JT Unit Skids
“JT” is an abbreviation for Joule-Thomson effect. In 1854, James Joule and William Thomson proved that cooling occurs when a non-ideal gas expands from high pressure to low pressure. This cooling effect can be amplified by using the cooled gas to pre-cool the inlet gas in a gas heat exchanger. The efficiency of a JT unit is directly related to the efficiency of the gas heat exchange involved in the process.
The JT unit in the picture above consists of a gas-to-gas exchanger (long item), a JT valve (control or motor valve) and a two-phase separator. The additional instrumentation is associated with a hot gas bypass, the pneumatic methanol pump, and the methanol distribution system.
The process of expanding gas to produce cooling is not considered to be an energy efficient cooling process but can be very cost-effective when “free” pressure drop or excess pressure is available. “Free” pressure drop is associated with high-pressure gas reservoirs or pressure letdown stations, when the pressure drop associated with the cooling effect must be taken (such as taking a pressure drop across a choke), regardless of whether a JT unit or another process is utilized.
JT units become expensive to operate when the pressure reduction is no longer “free” and must be provided by mechanical compression. A JT unit can require anywhere from 100 psi to 800 psi differential pressure to operate. A well-designed unit will minimize this pressure differential through increased use of heat exchangers and operate in the 100 to 300 psi range. The cost savings associated with the reduction of compression horsepower and compression fuel will dwarf the incremental costs to upgrade a JT unit with the extra heat exchange.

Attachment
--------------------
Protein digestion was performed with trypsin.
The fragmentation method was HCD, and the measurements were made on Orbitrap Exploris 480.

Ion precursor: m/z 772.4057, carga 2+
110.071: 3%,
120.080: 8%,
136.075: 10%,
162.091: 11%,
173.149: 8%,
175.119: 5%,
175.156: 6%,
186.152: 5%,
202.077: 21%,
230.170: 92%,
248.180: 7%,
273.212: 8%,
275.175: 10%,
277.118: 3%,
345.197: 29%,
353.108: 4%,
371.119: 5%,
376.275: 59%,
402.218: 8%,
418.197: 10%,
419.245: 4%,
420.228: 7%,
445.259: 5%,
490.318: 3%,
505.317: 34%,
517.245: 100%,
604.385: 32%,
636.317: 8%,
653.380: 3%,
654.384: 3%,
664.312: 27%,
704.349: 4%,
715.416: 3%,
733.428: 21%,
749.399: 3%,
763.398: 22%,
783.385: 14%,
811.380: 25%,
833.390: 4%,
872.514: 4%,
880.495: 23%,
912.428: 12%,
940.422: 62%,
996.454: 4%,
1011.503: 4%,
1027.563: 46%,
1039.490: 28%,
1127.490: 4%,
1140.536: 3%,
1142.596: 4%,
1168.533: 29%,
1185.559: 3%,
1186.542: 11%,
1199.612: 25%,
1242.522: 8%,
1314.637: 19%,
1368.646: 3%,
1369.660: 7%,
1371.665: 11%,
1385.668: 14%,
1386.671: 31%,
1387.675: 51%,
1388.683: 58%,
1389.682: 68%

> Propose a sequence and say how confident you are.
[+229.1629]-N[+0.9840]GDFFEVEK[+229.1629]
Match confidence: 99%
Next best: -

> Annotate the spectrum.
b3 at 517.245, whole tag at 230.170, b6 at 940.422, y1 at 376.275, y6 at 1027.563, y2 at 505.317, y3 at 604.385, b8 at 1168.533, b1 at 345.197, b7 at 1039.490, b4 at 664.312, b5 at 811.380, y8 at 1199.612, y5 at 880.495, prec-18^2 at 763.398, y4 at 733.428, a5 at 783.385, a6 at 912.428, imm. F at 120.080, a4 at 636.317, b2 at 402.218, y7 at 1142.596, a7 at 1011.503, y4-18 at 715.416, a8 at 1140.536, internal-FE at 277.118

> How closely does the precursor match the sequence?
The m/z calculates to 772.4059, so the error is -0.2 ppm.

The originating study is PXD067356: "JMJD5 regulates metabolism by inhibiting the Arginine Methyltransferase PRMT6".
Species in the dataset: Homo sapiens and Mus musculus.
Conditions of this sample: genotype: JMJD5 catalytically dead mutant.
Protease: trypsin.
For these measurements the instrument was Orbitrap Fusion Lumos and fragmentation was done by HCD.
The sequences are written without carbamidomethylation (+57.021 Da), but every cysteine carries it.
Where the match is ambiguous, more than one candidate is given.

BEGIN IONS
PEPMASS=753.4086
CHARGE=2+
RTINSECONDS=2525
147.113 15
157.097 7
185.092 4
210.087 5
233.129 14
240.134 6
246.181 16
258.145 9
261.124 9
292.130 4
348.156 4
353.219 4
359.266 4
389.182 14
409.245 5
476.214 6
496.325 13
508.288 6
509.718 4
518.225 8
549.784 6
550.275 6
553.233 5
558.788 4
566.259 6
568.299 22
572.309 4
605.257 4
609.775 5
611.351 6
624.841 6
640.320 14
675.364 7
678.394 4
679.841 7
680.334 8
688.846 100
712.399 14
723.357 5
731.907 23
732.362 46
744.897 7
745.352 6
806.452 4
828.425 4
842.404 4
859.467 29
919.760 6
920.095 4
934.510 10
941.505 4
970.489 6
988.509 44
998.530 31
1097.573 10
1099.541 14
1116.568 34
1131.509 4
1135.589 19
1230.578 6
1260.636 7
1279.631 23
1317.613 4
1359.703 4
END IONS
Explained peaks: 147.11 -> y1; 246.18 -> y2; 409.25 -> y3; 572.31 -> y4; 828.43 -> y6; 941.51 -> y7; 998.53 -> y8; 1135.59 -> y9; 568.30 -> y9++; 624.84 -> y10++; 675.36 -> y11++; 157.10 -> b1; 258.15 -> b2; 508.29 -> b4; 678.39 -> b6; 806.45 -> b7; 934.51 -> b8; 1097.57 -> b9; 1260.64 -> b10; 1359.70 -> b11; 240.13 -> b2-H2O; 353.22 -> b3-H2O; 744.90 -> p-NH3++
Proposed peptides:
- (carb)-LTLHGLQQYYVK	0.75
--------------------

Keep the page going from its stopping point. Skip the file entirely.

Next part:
JT units have a limited application. The cooling generated from the expanded gas is limited and will only condition a gas stream that is fairly low in heavier hydrocarbon components.
The C3-JT unit in the picture above uses three DPC “C” heat exchangers mounted on two skids to reduce the pressure differential across the unit. In this case, at 50 MMSCFD, the savings of 200 psi in pressure differential can reduce the compression requirements by 1350 BHP or approximately $70,000/month in compression fuel ($6.50/MMBTU) and rental.
DPC has JT units operating as warm as 60°F and as cold as —15 °F.
- Warm Operations:
A warm operation is when the cold separator of a JT unit operates at anything 40 °F or higher. Warm operations are usually stable as long as the unit has no greater than 7#/MMSCF of water entering it. Methanol injection is used to handle water spikes above 7#/MMSCF.
- Cold Operations:
A cold operation is when the cold separator is operating between 30 °F and 20 °F. To successfully operate a unit in this range, the operator must either operate his TEG system to produce 3#/MMSCF water or rely on a good methanol distribution system. 7#/MMSCF water has a water dew point of approximately 30 °F at typical transporting pipeline pressures. Therefore, when operating at these temperatures with 7#/MMSCF gas, free water droplets will form. Free water will either form hydrates or freeze into ice. Without a good distribution of a suppressant like methanol, the JT unit will foul its heat transfer surface, plug off with ice and hydrates, and ultimately stop working. The lost sales associated with only a couple of hours of downtime will greatly offset any savings from the rental of a JT unit from a low-quality provider. This is the major cause of downtime with JT operations.
- Very Cold Operations:
DPC defines this as any temperature below 20 °F. In these cases special care must be taken. DPC highly recommends that gas water contents be lower than 2#/MMSCF for reliable operations.
METHANOL INJECTION IS ONLY A SUPPLEMENT TO GOOD DEHYDRATION OPERATIONS.